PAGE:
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A Weak Link

February 11, 2012
By: Rhonda Brooks, Farm Journal Seeds & Production Editor
p40 A Weak Link 1
The weight of a trailer and its load should never exceed the rating of any hitch assembly component. If it does, it is not safe to use the trailer with that truck.  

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One out of five truck trailers is not properly hitched

Accidents involving detached trailers happen every day across the country. Many end tragically. One accident that Fred Whitford saw the results of online prompted him to begin evaluating the frequency of such occurrences. He quickly realized that the problem is widespread on and off farms.

"Twenty percent of the people in any room I’ve ever talked in, both farmers and non-farmers, routinely raise their hands and tell me they’ve had a trailer come off their truck," says Whitford, program coordinator for Purdue University Extension.

Whitford and his colleagues researched the problem and placed their recommendations in a new
Extension publication called Keep the Trailer Connected to the Truck: Understanding the "Hitch" System. Whitford shared information from the publication with farmers at the 2011 Corn College in Heyworth, Ill.  Here are the highlights compiled from the publication and Whitford’s presentation.

Hitch component ratings matter. Whitford says the weight of a trailer and its load should never exceed the rating of any hitch assembly component. If it does, that trailer cannot safely be used with that truck.

"I’ve found it’s not uncommon for a truck to be able to tow 12,000 lb. while the built-in receiver is only rated to tow 5,000 lb. or a 3,500-lb. ball," he explains. "The good news is it only takes five minutes to figure out if that’s your problem, and you can fix it with a new insert."

Understand your truck’s limits. Every truck has a specific tow rating. Trucks with larger tow ratings usually have high-performance features such as heavy-duty engines, springs, transmissions, frames, U-joints, rear axles and brakes. These features have to do with whether the truck is a three-quarter-ton or half-ton vehicle. "Look in the owner’s manual to see how much your truck can tow," Whitford says.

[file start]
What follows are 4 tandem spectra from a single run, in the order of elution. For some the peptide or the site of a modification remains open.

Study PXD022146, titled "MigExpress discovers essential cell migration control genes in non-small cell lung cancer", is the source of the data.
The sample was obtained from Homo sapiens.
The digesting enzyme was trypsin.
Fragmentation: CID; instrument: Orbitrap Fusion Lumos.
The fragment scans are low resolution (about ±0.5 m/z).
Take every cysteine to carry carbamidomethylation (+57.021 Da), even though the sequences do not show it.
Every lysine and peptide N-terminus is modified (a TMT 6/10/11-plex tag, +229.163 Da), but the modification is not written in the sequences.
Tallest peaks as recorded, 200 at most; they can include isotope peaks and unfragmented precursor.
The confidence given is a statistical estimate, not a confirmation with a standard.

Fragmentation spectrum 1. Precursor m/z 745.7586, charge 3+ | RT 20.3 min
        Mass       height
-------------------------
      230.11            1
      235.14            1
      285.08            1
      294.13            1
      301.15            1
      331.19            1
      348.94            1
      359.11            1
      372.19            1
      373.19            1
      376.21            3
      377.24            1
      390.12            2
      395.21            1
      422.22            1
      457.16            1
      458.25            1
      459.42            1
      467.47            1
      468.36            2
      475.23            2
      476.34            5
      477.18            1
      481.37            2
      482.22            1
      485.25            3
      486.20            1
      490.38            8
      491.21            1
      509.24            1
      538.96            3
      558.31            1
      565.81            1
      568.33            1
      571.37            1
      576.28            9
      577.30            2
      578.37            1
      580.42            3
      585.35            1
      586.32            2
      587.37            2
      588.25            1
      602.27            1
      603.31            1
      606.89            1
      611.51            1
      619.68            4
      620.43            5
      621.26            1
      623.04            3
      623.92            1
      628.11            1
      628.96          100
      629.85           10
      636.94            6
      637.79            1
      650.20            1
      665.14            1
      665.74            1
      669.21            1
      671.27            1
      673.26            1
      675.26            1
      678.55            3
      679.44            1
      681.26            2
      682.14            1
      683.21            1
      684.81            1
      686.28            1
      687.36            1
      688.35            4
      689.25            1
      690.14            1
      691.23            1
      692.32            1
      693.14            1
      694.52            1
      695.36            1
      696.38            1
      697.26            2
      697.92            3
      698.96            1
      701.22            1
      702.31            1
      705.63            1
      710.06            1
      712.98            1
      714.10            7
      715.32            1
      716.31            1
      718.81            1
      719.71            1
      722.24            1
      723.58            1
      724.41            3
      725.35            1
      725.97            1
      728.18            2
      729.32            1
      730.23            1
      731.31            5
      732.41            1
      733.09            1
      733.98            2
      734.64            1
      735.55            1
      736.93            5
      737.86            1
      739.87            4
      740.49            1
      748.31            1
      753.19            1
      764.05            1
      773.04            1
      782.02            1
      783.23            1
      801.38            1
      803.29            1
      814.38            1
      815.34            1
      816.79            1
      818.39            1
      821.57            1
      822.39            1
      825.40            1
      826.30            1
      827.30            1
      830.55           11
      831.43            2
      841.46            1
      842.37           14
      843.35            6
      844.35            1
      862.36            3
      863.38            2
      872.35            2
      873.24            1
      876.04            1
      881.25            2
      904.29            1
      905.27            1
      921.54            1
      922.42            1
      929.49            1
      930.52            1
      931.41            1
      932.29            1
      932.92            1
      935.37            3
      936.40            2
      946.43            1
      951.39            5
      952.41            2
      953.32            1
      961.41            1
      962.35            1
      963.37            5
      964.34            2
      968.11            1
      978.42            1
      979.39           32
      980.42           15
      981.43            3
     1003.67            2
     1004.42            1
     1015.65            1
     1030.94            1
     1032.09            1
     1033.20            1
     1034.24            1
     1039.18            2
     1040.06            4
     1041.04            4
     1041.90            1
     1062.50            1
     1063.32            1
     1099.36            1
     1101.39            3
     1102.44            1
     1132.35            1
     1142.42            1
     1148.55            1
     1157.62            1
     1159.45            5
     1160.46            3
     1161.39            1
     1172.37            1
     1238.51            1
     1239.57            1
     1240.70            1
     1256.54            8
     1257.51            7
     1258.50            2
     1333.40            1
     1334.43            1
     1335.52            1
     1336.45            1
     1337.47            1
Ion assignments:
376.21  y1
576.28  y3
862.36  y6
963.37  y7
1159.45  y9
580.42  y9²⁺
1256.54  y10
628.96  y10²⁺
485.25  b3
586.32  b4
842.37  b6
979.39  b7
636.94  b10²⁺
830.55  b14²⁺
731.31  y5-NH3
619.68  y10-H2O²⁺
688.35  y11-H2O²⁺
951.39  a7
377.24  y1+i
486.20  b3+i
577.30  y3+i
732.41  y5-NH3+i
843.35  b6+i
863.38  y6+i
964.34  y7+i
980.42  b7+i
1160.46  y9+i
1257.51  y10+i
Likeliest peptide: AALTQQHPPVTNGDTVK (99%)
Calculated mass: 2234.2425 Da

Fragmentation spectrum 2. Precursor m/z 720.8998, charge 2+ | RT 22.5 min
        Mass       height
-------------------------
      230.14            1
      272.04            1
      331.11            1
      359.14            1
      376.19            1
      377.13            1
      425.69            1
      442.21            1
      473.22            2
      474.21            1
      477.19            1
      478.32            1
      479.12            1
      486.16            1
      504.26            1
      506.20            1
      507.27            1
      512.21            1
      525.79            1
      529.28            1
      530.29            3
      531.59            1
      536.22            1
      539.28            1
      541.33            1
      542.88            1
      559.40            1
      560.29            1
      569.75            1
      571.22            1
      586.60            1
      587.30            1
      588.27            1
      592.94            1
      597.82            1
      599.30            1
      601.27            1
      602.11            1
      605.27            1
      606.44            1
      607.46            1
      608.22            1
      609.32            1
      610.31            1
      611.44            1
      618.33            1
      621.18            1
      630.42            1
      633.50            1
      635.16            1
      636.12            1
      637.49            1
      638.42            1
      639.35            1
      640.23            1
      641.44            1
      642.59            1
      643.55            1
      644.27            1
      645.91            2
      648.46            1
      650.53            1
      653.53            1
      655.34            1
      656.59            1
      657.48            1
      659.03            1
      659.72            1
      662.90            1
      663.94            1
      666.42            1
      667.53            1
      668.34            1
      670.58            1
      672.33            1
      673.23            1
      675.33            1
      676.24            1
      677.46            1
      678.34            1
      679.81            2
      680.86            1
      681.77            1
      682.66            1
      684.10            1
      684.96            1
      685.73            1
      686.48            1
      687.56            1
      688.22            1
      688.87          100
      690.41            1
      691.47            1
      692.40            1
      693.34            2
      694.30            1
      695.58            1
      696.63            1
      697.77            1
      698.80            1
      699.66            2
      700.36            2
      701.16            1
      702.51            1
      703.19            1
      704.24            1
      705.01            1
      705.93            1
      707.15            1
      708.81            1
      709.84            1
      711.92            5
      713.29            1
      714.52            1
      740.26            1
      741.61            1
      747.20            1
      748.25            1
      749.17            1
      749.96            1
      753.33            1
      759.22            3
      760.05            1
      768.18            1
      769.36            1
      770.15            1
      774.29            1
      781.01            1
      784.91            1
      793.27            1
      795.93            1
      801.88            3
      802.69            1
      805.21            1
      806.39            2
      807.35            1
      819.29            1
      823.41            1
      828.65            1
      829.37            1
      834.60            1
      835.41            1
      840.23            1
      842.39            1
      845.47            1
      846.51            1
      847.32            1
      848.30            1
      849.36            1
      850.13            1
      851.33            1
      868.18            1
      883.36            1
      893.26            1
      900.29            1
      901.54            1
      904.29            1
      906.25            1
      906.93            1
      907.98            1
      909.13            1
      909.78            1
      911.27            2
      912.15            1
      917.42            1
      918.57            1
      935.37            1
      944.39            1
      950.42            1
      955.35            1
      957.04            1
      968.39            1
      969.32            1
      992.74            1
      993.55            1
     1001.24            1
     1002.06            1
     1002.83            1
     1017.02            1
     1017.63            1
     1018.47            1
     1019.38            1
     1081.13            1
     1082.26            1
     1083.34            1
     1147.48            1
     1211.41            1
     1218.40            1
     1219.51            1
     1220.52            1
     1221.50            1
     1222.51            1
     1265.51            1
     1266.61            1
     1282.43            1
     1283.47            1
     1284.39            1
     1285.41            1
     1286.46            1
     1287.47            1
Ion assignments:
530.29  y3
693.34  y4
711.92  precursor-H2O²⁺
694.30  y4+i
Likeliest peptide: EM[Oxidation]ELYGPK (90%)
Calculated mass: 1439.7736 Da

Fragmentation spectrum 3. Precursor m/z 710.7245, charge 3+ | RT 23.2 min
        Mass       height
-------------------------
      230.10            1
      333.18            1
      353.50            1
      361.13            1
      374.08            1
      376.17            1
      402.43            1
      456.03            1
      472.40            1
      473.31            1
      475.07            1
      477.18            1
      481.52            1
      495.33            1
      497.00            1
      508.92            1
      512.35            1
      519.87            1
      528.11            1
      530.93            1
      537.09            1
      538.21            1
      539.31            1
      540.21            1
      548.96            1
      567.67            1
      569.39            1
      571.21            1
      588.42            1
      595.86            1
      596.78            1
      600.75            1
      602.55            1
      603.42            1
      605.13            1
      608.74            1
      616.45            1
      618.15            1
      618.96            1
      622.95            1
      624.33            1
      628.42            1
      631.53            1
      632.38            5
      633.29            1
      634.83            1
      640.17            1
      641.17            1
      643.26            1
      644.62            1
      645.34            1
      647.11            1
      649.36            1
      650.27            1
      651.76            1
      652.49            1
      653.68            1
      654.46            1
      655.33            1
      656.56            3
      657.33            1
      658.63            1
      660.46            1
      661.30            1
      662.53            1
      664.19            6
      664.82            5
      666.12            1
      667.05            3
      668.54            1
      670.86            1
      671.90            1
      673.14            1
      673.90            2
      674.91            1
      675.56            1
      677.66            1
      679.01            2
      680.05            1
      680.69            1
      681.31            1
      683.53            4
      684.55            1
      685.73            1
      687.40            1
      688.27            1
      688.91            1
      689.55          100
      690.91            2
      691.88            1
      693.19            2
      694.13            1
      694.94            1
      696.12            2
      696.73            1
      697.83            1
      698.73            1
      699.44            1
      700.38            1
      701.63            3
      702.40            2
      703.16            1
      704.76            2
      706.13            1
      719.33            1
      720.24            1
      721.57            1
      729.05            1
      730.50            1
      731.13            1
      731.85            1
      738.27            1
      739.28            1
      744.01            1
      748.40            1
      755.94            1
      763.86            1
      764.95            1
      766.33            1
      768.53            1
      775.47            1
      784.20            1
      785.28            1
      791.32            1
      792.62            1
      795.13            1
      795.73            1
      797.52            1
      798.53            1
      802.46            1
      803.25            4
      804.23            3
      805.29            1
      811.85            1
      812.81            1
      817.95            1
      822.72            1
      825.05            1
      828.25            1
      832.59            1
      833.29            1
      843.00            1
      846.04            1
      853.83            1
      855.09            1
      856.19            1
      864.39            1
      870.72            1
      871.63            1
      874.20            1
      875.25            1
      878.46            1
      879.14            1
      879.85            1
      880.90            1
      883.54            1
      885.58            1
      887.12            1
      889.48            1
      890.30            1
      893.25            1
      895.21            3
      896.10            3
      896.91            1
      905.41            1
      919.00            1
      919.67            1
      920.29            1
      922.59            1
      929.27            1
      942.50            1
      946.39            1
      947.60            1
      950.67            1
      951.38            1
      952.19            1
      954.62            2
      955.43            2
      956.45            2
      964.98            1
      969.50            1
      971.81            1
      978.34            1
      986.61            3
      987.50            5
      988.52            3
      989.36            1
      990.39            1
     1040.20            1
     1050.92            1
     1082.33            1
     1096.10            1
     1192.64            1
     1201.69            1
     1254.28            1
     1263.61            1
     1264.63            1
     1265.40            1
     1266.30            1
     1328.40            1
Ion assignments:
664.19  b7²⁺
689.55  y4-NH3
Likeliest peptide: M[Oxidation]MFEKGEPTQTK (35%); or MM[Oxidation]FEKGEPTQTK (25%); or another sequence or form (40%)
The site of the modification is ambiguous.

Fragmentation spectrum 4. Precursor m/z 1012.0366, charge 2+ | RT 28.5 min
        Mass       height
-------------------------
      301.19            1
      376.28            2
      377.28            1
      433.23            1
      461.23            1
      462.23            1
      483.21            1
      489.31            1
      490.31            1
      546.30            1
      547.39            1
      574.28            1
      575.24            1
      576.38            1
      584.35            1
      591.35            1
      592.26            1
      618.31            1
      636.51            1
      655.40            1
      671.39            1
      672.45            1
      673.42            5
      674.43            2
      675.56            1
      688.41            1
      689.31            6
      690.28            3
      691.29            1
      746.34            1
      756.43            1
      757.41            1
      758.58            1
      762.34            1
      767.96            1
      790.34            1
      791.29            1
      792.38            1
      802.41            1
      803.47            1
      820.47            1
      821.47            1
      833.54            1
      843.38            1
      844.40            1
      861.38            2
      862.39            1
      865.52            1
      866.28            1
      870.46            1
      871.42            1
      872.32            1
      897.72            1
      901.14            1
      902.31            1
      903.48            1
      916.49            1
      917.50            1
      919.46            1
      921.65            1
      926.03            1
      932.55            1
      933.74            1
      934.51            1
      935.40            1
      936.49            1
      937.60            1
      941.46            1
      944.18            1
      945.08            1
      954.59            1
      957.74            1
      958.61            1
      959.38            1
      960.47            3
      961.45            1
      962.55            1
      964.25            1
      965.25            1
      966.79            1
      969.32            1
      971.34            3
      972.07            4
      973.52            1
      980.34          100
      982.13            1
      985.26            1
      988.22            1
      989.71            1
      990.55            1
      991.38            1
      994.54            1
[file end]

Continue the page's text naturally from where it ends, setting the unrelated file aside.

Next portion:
When a truck tows more weight than it is designed to pull, the driver can lose control of the truck and trailer. For example, if a car suddenly stops in front of a truck pulling too much weight, the truck driver might slam on his brakes, but the trailer’s momentum can push the truck forward and into the stopped car because the loaded trailer exceeds the truck’s brake ratings.

Select the right hitch mount. Keep in mind that a bumper-mounted hitch will always tow significantly less weight than a properly designed frame-mounted hitch. Farmers and commercial industry operators should not use bumper hitches to tow equipment unless their trucks have customized, reinforced bumpers.

Choose the proper frame-mounted hitch. Generally, this type of hitch fits into one of three categories: weight-carrying hitches, gooseneck hitches or weight-distributing hitches.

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Don’t improvise safety equipment. This coupler is secured with a bent metal flag, which can be very dangerous.

Know the hitch assembly’s components. Each component of a hitch assembly is individually rated for the maximum load it can tow.  Whitford says this is an important safeguard that can reduce the risk of trailers detaching on the road.

Pay attention to trailer ratings. The metal or plastic plates on the front of trailer tongues indicate the gross vehicle weight rating of the trailer. "This is the total weight that the trailer can carry, including the load and trailer weight," Whitford notes.
 
Safety chains are an important backup. These chains provide secondary protection. Trailer safety chains of a suitable size and grade can keep a trailer and towing truck attached long enough for the driver to pull over and fix any problems.
 
Emergency trailer brakes are the last backup system. Most states require trailers of certain gross weights to have both trailer brakes and a breakaway switch mounted on the tongue of the trailer. A breakaway emergency brake helps a trailer stop itself if it gets separated from a towing truck. A short cable goes from the trailer to the truck. Working with safety chains, the emergency brake helps slow the detached trailer.
 
Use reflective tape. Place reflective tape on the sides and rear of your trailer to mark the width and rear of the trailer.
 
Drive safely. Trailers simply follow the vehicle. Improper tire pressure, poor alignment or bad suspension will affect the drivability of the truck and trailer combination. The driver is responsible for making sure the unit is properly working. Read and follow the ratings of the truck, hitch and trailer to prevent accidents.

 

Corn College 3Head back to the classroom and out to the field with Farm Journal agronomists and other experts at these 2012 summer training events. Find a Corn College event near you.

 


 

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FEATURED IN: Farm Journal - Mid-February 2012
RELATED TOPICS: Machinery, How To, Trailers, Farm Safety

 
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COMMENTS (1 Comments)

- Richland, MI
Let's start your comments by explaning to listeners you're not talking about TRUCKS, you're talking about pickups. Farmers know the difference between a pickup and a truck, so explane your designation at the start of your talk.
7:50 PM Mar 6th
 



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